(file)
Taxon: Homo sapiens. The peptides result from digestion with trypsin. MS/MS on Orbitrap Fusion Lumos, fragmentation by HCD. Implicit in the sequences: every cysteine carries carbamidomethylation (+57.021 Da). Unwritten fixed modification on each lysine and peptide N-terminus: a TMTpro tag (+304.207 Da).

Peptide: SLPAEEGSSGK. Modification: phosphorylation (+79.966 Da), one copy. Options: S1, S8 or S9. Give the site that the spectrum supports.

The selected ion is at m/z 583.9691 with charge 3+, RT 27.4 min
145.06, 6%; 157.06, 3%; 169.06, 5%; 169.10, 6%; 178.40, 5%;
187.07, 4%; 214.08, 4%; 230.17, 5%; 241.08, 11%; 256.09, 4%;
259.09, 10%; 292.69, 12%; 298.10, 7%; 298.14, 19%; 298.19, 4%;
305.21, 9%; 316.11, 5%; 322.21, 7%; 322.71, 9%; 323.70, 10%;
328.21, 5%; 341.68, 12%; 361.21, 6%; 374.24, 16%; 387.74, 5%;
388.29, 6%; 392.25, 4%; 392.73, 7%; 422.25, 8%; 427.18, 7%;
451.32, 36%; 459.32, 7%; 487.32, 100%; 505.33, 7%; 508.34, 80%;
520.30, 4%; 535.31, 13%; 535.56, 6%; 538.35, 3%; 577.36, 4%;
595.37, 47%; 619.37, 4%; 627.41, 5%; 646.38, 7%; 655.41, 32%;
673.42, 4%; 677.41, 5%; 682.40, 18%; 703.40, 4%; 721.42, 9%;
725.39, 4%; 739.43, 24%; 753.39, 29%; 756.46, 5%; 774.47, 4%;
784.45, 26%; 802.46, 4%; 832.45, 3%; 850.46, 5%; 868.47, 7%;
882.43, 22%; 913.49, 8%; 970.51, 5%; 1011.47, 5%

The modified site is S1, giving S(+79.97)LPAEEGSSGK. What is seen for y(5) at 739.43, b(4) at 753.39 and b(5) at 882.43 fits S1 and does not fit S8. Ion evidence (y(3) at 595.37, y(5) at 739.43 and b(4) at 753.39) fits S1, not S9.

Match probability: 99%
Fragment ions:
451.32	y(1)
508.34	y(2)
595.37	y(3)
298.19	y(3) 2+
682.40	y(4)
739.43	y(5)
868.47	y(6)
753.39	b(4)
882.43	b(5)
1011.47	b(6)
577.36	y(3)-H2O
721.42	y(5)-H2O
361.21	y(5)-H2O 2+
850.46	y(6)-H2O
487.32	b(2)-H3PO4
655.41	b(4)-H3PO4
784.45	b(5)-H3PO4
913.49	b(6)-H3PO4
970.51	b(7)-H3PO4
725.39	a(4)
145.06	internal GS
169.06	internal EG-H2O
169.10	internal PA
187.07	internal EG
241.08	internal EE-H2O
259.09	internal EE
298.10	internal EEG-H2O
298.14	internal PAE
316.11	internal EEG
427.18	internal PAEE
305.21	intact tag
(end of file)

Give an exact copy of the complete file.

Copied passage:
Taxon: Homo sapiens. The peptides result from digestion with trypsin. MS/MS on Orbitrap Fusion Lumos, fragmentation by HCD. Implicit in the sequences: every cysteine carries carbamidomethylation (+57.021 Da). Unwritten fixed modification on each lysine and peptide N-terminus: a TMTpro tag (+304.207 Da).

Peptide: SLPAEEGSSGK. Modification: phosphorylation (+79.966 Da), one copy. Options: S1, S8 or S9. Give the site that the spectrum supports.

The selected ion is at m/z 583.9691 with charge 3+, RT 27.4 min
145.06, 6%; 157.06, 3%; 169.06, 5%; 169.10, 6%; 178.40, 5%;
187.07, 4%; 214.08, 4%; 230.17, 5%; 241.08, 11%; 256.09, 4%;
259.09, 10%; 292.69, 12%; 298.10, 7%; 298.14, 19%; 298.19, 4%;
305.21, 9%; 316.11, 5%; 322.21, 7%; 322.71, 9%; 323.70, 10%;
328.21, 5%; 341.68, 12%; 361.21, 6%; 374.24, 16%; 387.74, 5%;
388.29, 6%; 392.25, 4%; 392.73, 7%; 422.25, 8%; 427.18, 7%;
451.32, 36%; 459.32, 7%; 487.32, 100%; 505.33, 7%; 508.34, 80%;
520.30, 4%; 535.31, 13%; 535.56, 6%; 538.35, 3%; 577.36, 4%;
595.37, 47%; 619.37, 4%; 627.41, 5%; 646.38, 7%; 655.41, 32%;
673.42, 4%; 677.41, 5%; 682.40, 18%; 703.40, 4%; 721.42, 9%;
725.39, 4%; 739.43, 24%; 753.39, 29%; 756.46, 5%; 774.47, 4%;
784.45, 26%; 802.46, 4%; 832.45, 3%; 850.46, 5%; 868.47, 7%;
882.43, 22%; 913.49, 8%; 970.51, 5%; 1011.47, 5%

The modified site is S1, giving S(+79.97)LPAEEGSSGK. What is seen for y(5) at 739.43, b(4) at 753.39 and b(5) at 882.43 fits S1 and does not fit S8. Ion evidence (y(3) at 595.37, y(5) at 739.43 and b(4) at 753.39) fits S1, not S9.

Match probability: 99%
Fragment ions:
451.32	y(1)
508.34	y(2)
595.37	y(3)
298.19	y(3) 2+
682.40	y(4)
739.43	y(5)
868.47	y(6)
753.39	b(4)
882.43	b(5)
1011.47	b(6)
577.36	y(3)-H2O
721.42	y(5)-H2O
361.21	y(5)-H2O 2+
850.46	y(6)-H2O
487.32	b(2)-H3PO4
655.41	b(4)-H3PO4
784.45	b(5)-H3PO4
913.49	b(6)-H3PO4
970.51	b(7)-H3PO4
725.39	a(4)
145.06	internal GS
169.06	internal EG-H2O
169.10	internal PA
187.07	internal EG
241.08	internal EE-H2O
259.09	internal EE
298.10	internal EEG-H2O
298.14	internal PAE
316.11	internal EEG
427.18	internal PAEE
305.21	intact tag